For the past week and a half, nearly 20 scientists have been getting up at six in the morning so they can spend the day thrashing through the woods looking for things that most people never even notice.
They’re taking pat in a ground-breaking “bioblitz” in the Jacquet River Gorge Protected Natural Area.
The idea behind a bioblitz is simple but the task is immense. They want to catalogue as many species as possible.
The group is headed by Dr. Donald McAlpine, Curator of Zoology at the New Brunswick Museum, Saint John.
Some years ago, the province set up 10 Protected Natural Areas. Additional ones have been added, but the Jacquet River Gorge, at 26,000 hectares remains the largest. It’s also the second least known.
“The act requires a management plan for each one of them,” McAlpine explained last week. “One of the reasons they were established was to protect biodiversity. Obviously, that’s a pretty important part of the management plan, but it’s hard to protect what we don’t know is there. The question we’re trying to answer is quite a simple one: What’s in the PNA?” Biologists will be back again next summer, but later in the year. The idea is to look for animals that may not be active this early in the summer or plants that flower in July or early August. The following year, they’ll start the process in another of the large PNAs.
McAlpine admits that the four weeks they’ll spend in the Jacquet River Gorge will only scratch the surface. In part, that’s because of the size of the area to be covered; it’s also because they’re limited to examining groups for which the experts are available.
They’ve pulled together recognized scientists from the three Maritime provinces and Ontario. The three natural history curators from New Brunswick Museum have been joined by people from the Canadian Museum of Nature, the University of New Brunswick and Acadia University and the Atlantic Canada Conservation Data Centre. None are being paid.
“We estimate that there is something in the range of $100,000 worth of volunteer time,” McAlpine said.
There are also about half a dozen students.
Most are graduate students, meaning that they already hold at least one degree and are working on higher ones. There’s one high school student who McAlpine says is “really keen on insects.” He’s been paired with professional entomologist. He’ll be spending the rest of the summer working at the museum.
What’s there? Last week, some of the botanists returned with exciting news about patches of orchids and rare ferns they’d found. They had never seen such concentrations in the province.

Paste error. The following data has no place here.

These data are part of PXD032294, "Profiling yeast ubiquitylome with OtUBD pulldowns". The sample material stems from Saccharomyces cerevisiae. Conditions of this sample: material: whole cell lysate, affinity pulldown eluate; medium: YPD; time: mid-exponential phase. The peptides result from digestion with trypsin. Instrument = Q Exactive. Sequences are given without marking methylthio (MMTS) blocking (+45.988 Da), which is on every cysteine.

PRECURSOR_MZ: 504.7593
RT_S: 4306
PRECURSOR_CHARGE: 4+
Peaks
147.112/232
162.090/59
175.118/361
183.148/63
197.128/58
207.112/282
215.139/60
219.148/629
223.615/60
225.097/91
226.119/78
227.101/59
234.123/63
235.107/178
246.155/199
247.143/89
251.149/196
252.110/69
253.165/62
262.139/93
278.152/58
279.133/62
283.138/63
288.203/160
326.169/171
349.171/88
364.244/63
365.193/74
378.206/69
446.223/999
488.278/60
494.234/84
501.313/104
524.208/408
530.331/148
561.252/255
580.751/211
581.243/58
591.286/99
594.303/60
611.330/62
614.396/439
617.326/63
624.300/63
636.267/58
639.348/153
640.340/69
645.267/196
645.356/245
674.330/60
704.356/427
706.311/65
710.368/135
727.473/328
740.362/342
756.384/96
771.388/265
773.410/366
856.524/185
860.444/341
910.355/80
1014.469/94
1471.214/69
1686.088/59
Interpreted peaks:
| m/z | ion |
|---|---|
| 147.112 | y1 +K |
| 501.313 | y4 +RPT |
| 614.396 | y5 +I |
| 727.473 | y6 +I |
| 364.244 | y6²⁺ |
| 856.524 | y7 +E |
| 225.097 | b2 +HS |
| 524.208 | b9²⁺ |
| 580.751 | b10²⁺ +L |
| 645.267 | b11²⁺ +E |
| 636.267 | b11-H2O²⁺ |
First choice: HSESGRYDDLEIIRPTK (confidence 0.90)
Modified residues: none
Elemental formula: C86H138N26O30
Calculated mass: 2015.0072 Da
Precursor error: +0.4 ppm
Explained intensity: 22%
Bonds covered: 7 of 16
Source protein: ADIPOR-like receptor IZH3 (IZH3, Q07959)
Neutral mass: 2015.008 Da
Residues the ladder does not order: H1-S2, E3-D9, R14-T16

McAlpine said that they have already found rare and probably endangered species. One, a small mushroom, had not been seen in Canada since about 1900, and then only in Newfoundland.
This will probably be one of a very few spots in North America where it has turned up.
As well, Dr. Stephen Clayden, Curator of Botany at New Brunswick Museum, has been making interesting lichen discoveries. Some may even be new species.
The group is also looking at vascular plants (trees, shrubs and wildflowers), amphibians, small mammals (including bats), and insects, particularly beetles but also butterflies and dragonflies.
McAlpine said that they would have liked to include other groups, but were limited by the expertise that was available.
In the case of the small mammals, they’re even cataloguing parasites from them. One grad student is working on a bat project that involves collecting fungi from the animals.
Dr. Randy Miller, Curator of Paleontology and Geology at New Brunswick Museum, also worked in the PNA and found some interesting fossil sites.
Every night, after a full day in the field, the scientists spend hours in a lab that’s been set up in a hall behind the Blue Heron Bed and Breakfast. They may be there until midnight, identifying and preparing specimens. The work doesn’t stop there.
McAlpine said that as a rule, one day in the field means two to five days in the lab. In some cases, it may take months to identify specimens. In the case of new species, it can be years before everything is complete.
McAlpine said that it isn’t just the species that are present that matters.
It may be the concentrations of them that make a particular spot important and worthy of protection. This is the case with an old foundation near Antinouri Lake. He explained that, since the Jacquet River Gorge has been set aside as a natural area, someone might decide to tear out the concrete, but this foundation is an important hibernation site for snakes and should be left untouched.
McAlpine sees the work that he and his colleagues are doing as “a foundation that we hope others will build on.” He said that they hope others will be encouraged to spend time in the PNA, perhaps graduate students working on particular projects.
Each such study will help to increase knowledge of the Jacquet River Gorge and ensure its protection.